The line-up of Whiskeytown that recorded the group’s last album, Pneumonia, didn’t much resemble the one that cut the band’s debut, Faithless Street, around four years earlier, with only David Ryan Adams and fiddler Caitlin Cary remaining. Three dates from the end of the tour to promote Srangers Almanac, tensions between the band members (particularly between Adams and founding guitarist Phil Wandscher) came to a head, Adams announced to the audience that they’d just witnessed the last show Whiskeytown would play, and he and Cary finished the remaining dates on the tour as a duo.
When the group next went in the studio it would be as a core three-piece of Adams, Cary and Mike Daly (a replacement for Wandscher), with a team of session musicians, utility players and friends augmenting the songs where needed. Luckily that group included Tommy Stimson (the Replacements), James Iha (Smashing Pumpkins), producer and multi-instrumentalist Ethan Johns, guitarist Brad Rice and bass player Jennifer Condos.
I’ve written before about the quality of Ethan Johns’s musicianship, and while both he and Jennifer Condos are credited with bass on the album, I’m going to take a leap and assume Condos was the primary bass player on Pnuemonia*. I’ve not been able to find any material to settle the issue, but if anyone happens to read this and knows for a fact who played which instrument on which song, do please leave a comment.
Whoever played on each song, the standard of bass playing throughout the album is high. The bass is always crucial yet is always understated, by both necessity and design. This edition of Whiskeytown was quite a big band but the arrangements for each song were so astute that the songs actually feel less cluttered than those on Strangers Almanac. Don’t Wanna Know Why is a case in point.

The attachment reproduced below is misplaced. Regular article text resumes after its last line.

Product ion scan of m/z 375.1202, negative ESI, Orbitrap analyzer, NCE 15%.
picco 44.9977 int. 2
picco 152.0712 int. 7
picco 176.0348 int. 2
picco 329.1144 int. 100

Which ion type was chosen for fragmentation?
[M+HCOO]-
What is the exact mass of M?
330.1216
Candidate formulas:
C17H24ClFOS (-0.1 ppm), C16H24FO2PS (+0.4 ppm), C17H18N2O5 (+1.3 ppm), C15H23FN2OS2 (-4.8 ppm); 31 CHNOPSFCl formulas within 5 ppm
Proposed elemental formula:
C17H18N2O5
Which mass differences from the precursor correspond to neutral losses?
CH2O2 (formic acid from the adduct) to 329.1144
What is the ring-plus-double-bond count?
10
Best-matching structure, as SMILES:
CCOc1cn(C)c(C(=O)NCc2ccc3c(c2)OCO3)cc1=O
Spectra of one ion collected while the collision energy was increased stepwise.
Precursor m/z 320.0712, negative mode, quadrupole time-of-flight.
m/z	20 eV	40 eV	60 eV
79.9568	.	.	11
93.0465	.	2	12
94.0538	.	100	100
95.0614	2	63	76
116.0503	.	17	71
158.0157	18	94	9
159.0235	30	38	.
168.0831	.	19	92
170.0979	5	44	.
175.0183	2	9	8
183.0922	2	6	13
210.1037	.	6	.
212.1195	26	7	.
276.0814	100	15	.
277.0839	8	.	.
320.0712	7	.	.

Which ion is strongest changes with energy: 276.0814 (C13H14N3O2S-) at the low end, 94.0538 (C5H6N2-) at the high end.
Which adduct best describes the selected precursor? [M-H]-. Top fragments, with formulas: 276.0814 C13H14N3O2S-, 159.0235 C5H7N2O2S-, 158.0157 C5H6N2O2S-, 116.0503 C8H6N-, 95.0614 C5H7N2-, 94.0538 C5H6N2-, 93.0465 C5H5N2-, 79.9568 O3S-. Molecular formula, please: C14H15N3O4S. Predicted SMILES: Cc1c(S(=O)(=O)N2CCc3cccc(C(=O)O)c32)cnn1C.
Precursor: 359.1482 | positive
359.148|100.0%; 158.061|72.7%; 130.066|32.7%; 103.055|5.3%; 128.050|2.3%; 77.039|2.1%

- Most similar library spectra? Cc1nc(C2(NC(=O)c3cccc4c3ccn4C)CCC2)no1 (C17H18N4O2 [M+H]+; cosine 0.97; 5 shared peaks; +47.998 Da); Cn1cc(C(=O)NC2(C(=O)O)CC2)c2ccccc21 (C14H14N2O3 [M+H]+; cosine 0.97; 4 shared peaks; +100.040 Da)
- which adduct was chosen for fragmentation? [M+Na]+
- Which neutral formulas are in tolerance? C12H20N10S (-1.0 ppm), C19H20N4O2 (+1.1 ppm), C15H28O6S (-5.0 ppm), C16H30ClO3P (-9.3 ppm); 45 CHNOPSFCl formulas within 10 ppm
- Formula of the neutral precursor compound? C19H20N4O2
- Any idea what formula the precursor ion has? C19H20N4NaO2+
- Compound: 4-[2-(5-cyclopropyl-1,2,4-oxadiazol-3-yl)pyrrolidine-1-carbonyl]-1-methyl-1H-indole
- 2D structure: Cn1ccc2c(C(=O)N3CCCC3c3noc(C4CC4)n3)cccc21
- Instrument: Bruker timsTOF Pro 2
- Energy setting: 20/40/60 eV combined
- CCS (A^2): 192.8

The basic skeleton of the song is drums, bass guitar, mandolin, acoustic guitar, electric guitars and keys. The mandolin is mixed left, the acoustic guitar right and there’s at least one electric guitar on each side of the stereo field. Adams’s lead vocal is centred, as are the bass and drums, and in the choruses there is a close harmony on the left (Mike Daly?) and a Caitlin Cary counter melody on the left. Within that, each player plays relatively simple parts, and Ethan Johns’s mix spotslights little character moments in turn: Cary gets her fiddle melody in the intro, the outro and after the second chorus, the mandolins (and possibly mandocello) comes chugging up in the back half of the same sequence, providing a lovely opposing texture to Cary’s fiddle and the guitar alternates Peter Buck-style arpeggios with glorious ringing open chords in the choruses.
With all that going on, Condos has no room for showboating. Her job was to hold down the bottom, fill out the sound and lock in with the kick. All of which she accomplishes easily. It’s the extra little things that make her playing on the song special. My favourite detail is the use of a passing melody in the chorus, to get from one chord to the next in a way that is interesting and pushes the song forward but that doesn’t detract from the other players or the vocal arrangement.
The change from C to A minor illustrates the technique. The kick drum is playing a Mick Fleetwood-style pattern (think Dreams), so Condos plays the root C locked in with the first three strokes on the kick, then – when you think she might descend to a B as a passing note down on her way to A – she actually plays a low E and comes back up to A through G. On A minor, she repeats the trick, going once more to low E, then back to A as a springboard down to G.
There are other cool details too (such as the lovely scalar melody Condos plays at the end of the second verse), but all of them are subtle and in the service of the song. This kind of musicality is what gets players like Jennifer Condos hired: the fine judgement about when a extra little push is needed and when it’s not, and the ability to judge whether their instrument is the best choice to provide it.
Whiskeytown, Jennifer Condos third from left
*If for no other reason than that Johns is the primary drummer on the album, and I’d guess he and Adams prefer tracking at least somewhat live.